Q I'd like to know how the airline industry gets away with not allowing passengers to change the name on a ticket. No other industry has anything in place like this. They use "security" as an excuse for this policy.

A You're right, this probably has nothing to do with security. Some airlines, present and past, have allowed name changes, but for a fee or in some cases for free.

Mexican airline Interjet, which flies from the United States to Mexico and beyond, allows name changes for $25 plus tax. Frontier Airlines now allows name changes for between free and $100, depending on the fare type bought and frequent-flier status, assuming there is no itinerary change. Now-defunct Midwest Airlines used to allow name changes for a fee, too.

Frontier Airlines is one of the few that will allow a name change on a ticket, usually for a fee. (Staff archives)
Frontier Airlines is one of the few that will allow a name change on a ticket, usually for a fee. (Staff archives) ( Richard Koci Hernandez )

Perhaps we will see other airlines allow name changes in order to raise ancillary revenue or to further reward their premium fliers.

Q What's the best airfare search website for a retired couple like us who can fly anytime it's inexpensive? In other words, we are looking for a site that makes it easier to find the least expensive airfare without worrying about specific dates of travel.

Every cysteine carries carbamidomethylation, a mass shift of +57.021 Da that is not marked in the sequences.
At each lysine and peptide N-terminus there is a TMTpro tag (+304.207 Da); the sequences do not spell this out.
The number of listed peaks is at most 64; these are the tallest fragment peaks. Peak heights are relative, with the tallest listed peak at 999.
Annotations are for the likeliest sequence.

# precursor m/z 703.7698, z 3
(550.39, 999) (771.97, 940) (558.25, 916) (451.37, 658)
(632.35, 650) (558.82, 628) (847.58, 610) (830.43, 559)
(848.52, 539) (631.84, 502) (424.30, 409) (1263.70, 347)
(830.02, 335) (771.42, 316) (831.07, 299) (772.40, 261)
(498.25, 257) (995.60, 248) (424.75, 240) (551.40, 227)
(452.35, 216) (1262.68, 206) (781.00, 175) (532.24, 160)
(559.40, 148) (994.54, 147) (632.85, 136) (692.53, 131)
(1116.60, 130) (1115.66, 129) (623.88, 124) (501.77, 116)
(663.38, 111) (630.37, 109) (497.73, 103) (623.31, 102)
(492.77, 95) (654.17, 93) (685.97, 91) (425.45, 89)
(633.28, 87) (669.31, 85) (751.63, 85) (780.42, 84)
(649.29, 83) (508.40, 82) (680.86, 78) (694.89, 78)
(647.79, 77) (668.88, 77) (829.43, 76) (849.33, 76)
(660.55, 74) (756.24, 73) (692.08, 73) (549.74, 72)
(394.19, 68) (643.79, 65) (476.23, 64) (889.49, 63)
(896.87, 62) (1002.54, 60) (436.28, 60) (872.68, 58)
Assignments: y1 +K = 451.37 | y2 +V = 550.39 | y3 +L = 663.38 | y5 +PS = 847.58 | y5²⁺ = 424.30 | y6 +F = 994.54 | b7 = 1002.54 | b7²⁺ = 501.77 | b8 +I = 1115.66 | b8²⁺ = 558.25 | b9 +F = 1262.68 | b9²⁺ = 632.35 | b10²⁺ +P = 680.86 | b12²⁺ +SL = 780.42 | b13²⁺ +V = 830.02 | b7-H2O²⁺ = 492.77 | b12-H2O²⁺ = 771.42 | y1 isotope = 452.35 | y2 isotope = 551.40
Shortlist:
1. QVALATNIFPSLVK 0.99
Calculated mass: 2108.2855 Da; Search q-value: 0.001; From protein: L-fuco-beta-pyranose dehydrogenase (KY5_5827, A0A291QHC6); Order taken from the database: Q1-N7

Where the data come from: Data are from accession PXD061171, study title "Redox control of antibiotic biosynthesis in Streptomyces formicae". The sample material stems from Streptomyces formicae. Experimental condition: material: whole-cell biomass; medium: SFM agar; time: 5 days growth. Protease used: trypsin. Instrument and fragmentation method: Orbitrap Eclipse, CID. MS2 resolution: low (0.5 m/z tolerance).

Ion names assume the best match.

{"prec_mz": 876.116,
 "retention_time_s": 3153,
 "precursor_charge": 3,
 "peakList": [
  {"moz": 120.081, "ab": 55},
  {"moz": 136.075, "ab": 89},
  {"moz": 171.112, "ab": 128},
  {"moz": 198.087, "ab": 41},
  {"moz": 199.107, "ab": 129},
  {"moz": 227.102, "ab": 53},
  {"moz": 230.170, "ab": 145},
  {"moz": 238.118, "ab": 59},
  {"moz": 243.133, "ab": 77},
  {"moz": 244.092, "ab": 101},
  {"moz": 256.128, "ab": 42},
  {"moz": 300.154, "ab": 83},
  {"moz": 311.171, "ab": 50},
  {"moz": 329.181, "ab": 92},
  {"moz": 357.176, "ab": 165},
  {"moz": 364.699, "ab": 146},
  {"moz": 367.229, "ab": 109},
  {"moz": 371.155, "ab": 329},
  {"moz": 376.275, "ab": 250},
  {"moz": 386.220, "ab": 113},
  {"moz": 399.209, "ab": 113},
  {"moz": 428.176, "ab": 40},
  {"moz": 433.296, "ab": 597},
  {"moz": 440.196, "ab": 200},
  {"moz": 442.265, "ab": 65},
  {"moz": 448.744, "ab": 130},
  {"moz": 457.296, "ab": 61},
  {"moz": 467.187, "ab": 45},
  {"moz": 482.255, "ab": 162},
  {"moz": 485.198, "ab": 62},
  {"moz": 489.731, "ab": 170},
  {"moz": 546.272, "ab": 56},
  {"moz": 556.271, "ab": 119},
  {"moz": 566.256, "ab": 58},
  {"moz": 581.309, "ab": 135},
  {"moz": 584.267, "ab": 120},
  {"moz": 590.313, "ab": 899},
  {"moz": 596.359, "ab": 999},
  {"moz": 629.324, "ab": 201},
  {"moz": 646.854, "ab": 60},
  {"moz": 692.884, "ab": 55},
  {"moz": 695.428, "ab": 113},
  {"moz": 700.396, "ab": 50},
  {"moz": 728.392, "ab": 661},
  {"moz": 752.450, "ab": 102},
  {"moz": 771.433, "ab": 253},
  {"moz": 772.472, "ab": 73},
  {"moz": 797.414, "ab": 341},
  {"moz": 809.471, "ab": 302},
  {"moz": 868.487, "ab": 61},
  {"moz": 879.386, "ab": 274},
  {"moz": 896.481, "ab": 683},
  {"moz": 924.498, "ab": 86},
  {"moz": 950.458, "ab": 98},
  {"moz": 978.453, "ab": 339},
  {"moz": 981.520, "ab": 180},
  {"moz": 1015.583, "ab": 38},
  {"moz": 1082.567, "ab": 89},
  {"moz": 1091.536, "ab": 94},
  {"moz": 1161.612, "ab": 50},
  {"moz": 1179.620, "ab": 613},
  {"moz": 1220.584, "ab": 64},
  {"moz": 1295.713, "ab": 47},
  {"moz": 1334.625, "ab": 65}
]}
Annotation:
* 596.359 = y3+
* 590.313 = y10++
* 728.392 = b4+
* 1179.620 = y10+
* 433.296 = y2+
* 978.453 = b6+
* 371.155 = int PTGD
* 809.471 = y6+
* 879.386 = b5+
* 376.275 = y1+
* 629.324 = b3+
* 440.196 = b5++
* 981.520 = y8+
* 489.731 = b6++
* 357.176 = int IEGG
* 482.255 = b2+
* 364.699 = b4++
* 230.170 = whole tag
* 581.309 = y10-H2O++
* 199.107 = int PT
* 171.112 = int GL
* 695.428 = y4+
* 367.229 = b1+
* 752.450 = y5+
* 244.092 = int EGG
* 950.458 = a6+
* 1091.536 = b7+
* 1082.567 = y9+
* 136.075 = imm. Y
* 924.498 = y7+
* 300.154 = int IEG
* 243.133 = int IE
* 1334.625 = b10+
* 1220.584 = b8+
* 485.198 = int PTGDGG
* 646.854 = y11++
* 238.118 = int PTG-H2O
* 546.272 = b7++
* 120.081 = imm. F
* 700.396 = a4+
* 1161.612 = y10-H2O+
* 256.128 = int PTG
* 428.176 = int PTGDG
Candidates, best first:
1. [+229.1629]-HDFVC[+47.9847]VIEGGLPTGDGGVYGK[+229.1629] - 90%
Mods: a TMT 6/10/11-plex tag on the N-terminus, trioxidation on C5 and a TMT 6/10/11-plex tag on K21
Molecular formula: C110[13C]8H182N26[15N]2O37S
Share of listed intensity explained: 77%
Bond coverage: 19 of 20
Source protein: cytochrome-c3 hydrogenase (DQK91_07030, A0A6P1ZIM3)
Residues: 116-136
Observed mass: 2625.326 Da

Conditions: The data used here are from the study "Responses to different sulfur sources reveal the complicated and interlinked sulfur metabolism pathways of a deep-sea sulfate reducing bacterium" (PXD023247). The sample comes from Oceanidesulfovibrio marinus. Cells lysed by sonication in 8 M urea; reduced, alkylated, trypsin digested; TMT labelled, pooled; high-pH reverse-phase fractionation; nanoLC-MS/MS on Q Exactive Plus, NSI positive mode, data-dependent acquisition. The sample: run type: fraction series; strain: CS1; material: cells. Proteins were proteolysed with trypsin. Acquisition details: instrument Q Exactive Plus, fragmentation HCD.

A There are several good ones that allow you to specify a departure day, a length of stay, and then search over successive 30- or 60-day periods. Among them: Hotwire.com, Kayak.com, and Cheapair.com (although this last one charges a $9.95 booking fee, it shows fares over a 330-day period). United.com also has this feature, as does the Southwest.com site at www.southwest.com/cgi-bin/lowFareFinderEntry. Many other airline sites only search over a week at a time (or show results week-by-week only, or allow just a 1- to 3-day search before and after a specific date). Orbitz has hidden its flexible date search; to find it, search for "Orbitz flex search."

Q How I can assist my elderly parents (ages 88 and 91) when they fly? I watched recently as it took 30 minutes for them to go through security in Portland, Ore. My parents could have used assistance getting their things through the scanner and collecting them afterward, and I wish I could have been with them to help. Is it possible for me to get a pass to assist them to the gate? Would I need a doctor's note to do that? Or should I get a wheelchair for one -- would they get assistance then?

A Although airline regulations vary, and are subject to the interpretation of personnel, you should be able to get a gate pass to accompany your parents. Just ask at a customer service desk.

Wheelchair assistance is also an option, although it won't get you past security.

If for some reason you should be refused, buy a fully refundable ticket to anywhere; that way, you can go through security with your parents. Immediately apply for a full refund after you see your parents off.

Today's column comes from George Hobica of Airfarewatchdog.com.